You see, it's not that I can't find bralettes for my cup size—supportive options without underwires exist. But the problem is that these tend to look like a sports bra or are simple by design. There's none of the delicate lace, pastel colors, or subtleties that the item often conjures. And those dainty and effortless touches are the essence of what a bralette is and what I'm searching for in the undergarment.
I've put a dozen different bralettes through my own customized fit test.
With these criteria in mind, I've put a dozen different bralettes through my own customized fit test using some very basic measurements of success. Number one was the fit, obviously—there just needed to be enough support that the bralette wouldn't become relegated to the confines of my loungewear wardrobe. In other words, I wanted to be able to wear it in public without clasping my breasts for dear life. Beyond that, it needed to be free of an underwire, preferably have some sort of lace component, and generally, have a laissez-faire quality to it.
For weeks I dedicated 16 hours to wearing each bralette in different environments—at home watching Netflix, on my way to pick up dry cleaning, and out to meet a friend for a show were just a few. The idea was to test each one out in the settings where I would realistically wear them—for example, I didn't wear it to Pilates because I would never wear a bra to Pilates that didn't have both velcro and hooks. Other than that, I tried to avoid letting the presence of the bralette dictate what I would wear and relied on the usual suspects in my wardrobe.
I wound up eliminating a lot of the contenders quicker than I thought I would. Some of the undergarments got the ax right off the bat purely because of sizing issues. Others had too much fabric and felt restrictive and suffocating—they made me feel like I was being swaddled and were more oppressive than my everyday bras. The rest just didn't really look or feel like a bralette. While they didn't have underwires, that seemed to be the only thing that would indicate they were not, in fact, a full on a bra.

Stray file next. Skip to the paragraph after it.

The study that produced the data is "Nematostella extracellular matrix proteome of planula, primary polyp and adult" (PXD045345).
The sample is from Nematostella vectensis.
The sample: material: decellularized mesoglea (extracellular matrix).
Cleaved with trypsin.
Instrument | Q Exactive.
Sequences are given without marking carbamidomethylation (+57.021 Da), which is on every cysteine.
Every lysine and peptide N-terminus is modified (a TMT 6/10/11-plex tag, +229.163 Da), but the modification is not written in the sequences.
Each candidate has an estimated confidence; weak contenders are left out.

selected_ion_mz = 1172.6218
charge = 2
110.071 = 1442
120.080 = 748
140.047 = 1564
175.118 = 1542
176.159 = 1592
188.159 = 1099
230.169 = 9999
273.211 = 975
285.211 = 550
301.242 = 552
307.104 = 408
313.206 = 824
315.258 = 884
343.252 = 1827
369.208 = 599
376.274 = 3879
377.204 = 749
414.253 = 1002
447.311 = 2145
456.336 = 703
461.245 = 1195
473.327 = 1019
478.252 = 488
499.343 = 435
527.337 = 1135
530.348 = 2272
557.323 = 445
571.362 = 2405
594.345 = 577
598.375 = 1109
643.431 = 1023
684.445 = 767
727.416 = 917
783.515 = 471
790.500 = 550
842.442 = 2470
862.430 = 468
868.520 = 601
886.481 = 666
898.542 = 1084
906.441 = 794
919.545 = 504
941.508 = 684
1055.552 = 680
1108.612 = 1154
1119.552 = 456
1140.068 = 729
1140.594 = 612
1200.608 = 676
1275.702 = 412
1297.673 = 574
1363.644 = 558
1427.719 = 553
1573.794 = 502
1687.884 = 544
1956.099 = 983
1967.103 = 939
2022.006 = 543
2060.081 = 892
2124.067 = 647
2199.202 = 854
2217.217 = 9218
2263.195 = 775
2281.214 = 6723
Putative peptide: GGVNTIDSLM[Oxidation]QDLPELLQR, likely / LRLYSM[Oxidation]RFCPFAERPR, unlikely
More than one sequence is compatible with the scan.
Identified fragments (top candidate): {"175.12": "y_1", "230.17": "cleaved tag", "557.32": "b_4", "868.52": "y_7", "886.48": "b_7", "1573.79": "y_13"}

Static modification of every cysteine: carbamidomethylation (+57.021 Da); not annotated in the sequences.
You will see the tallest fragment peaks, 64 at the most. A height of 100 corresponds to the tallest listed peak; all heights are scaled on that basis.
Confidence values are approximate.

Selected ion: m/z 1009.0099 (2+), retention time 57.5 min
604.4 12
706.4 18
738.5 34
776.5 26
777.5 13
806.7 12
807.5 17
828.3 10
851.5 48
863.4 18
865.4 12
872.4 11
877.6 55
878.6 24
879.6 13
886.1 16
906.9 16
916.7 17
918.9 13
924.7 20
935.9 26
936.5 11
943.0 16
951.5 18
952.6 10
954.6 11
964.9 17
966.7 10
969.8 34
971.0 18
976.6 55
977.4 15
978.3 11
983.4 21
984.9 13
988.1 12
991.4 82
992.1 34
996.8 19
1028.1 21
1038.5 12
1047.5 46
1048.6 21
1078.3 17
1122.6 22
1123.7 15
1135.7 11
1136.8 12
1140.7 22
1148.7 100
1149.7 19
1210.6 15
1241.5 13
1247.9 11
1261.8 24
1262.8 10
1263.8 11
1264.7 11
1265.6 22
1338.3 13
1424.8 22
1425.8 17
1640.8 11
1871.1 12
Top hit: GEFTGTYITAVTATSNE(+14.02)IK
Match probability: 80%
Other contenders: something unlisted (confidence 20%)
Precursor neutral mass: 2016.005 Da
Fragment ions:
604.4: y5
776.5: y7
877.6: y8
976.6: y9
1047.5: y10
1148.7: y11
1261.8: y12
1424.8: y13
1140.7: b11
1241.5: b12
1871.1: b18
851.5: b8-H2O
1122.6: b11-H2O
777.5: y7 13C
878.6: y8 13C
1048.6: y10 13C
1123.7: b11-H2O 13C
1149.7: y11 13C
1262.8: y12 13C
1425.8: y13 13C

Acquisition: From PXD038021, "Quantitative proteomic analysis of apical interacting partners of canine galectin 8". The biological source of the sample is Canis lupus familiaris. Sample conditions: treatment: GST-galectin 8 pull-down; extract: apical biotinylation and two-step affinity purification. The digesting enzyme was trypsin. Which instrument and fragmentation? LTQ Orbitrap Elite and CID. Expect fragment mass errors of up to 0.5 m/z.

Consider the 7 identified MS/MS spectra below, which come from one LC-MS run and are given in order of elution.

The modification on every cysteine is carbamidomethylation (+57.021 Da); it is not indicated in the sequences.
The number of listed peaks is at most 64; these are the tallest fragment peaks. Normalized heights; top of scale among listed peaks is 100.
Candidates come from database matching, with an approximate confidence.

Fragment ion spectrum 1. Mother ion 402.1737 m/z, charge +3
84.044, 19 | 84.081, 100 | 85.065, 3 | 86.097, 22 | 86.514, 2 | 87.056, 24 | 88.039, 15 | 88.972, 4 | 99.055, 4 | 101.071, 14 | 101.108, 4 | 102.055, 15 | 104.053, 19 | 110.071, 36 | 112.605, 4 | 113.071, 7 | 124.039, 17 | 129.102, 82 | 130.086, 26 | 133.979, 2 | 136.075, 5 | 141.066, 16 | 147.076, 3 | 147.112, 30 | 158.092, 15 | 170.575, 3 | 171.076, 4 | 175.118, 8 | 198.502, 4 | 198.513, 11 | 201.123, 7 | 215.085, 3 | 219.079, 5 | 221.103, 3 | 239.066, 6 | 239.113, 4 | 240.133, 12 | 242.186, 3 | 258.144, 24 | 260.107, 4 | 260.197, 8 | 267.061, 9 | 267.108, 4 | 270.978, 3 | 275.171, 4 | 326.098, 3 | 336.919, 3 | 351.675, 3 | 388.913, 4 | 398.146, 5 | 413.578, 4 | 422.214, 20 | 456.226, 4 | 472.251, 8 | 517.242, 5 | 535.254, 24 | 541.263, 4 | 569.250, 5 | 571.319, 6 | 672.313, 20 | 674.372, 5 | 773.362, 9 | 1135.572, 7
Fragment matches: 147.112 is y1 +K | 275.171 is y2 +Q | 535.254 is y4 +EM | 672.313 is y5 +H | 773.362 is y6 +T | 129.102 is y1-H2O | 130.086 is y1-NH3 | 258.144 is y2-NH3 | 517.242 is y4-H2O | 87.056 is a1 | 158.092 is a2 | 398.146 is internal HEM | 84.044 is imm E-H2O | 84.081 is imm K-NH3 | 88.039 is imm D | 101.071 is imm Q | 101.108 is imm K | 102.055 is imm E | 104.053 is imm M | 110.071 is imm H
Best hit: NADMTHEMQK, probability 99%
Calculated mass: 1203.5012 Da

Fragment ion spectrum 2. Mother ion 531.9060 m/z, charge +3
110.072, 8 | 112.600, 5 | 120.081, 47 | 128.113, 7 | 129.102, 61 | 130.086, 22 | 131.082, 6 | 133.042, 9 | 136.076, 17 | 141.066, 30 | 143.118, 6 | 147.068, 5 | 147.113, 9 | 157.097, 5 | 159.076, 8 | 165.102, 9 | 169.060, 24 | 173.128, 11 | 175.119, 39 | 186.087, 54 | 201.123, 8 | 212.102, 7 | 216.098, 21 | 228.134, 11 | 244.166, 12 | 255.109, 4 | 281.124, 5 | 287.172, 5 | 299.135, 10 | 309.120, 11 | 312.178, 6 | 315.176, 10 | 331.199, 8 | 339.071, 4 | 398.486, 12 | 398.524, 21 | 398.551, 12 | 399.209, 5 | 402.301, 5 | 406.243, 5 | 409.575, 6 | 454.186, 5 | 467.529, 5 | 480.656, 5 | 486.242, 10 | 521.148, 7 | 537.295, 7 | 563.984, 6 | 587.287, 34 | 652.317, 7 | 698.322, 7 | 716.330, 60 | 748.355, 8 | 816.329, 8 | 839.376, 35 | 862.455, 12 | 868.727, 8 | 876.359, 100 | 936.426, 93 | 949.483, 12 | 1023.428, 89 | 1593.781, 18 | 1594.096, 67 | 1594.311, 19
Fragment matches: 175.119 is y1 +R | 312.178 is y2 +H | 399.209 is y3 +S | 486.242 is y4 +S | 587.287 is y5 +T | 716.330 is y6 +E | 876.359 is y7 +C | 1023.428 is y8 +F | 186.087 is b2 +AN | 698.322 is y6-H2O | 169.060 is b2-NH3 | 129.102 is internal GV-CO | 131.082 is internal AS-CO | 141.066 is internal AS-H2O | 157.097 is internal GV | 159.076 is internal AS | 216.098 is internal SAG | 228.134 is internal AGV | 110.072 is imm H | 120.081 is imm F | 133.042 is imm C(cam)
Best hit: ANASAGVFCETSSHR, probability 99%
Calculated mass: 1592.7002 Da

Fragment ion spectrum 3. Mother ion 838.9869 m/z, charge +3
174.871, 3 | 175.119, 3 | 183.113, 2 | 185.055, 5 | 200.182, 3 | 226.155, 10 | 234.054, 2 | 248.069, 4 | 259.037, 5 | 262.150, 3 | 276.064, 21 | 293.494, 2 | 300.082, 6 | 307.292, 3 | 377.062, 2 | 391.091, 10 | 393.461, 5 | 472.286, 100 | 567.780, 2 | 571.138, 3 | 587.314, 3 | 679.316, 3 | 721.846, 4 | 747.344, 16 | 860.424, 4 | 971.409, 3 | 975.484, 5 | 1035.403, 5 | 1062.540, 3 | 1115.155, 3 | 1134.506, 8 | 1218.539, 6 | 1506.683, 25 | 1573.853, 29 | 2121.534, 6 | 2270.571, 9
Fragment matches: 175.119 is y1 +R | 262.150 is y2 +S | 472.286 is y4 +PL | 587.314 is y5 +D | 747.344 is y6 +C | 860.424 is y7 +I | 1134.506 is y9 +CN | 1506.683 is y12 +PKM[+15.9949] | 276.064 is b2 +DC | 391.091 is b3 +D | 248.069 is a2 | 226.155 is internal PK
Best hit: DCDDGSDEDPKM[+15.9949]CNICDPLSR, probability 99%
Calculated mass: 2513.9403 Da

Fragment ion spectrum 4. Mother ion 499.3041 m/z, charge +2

It made me feel like the chill casual person I am in a parallel life.
In the end, two made the cut. Both are from Cosabella—the Never Say Never bralette ($66) and The Evolution bralette ($80). Both bralettes are from the company's curvy line and come in sizes ranging from petite to extra large, which their size guide says should cover everyone from a 28DD to a 40H. The former more closely meets my requirements since the entire thing is covered in lace. The straps are a little thick and there's more structure to the garment than a bralette usually makes you think of but—hey, Rome wasn't built in a day. The Evolution bralette is less fanciful and dainty than I thought I liked but it still made me feel like the chill casual person I am in a parallel life. It also worked under T-shirts and looked dignified, which made me like it more than I thought I would.
Lastly, I want to say that Implicite deserves an honorable mention. Although their sizing is limited (I found myself wearing a large, their biggest size), their lace Bliss Bralette ($54) is made with the seemingly thinnest piece of lace. Even so, it still kept everything in place and was the most delicate undergarment to have ever graced my body.
I'm now the proud owner of two of the best bralettes for larger breasts that feel dainty and borderline lingerie. Is it a lot? No. But it is a sign of progress. And I am optimistic that more companies will figure out the mix moving forward. I mean, if Barbra Streisand can clone her dog twice, more brands should be able to figure out how to get women with big boobs into bralettes that are comfortable and elegant.
According to experts, this is how often you should be throwing out your underwear and the styles you need that'll work seamlessly into your wardrobe.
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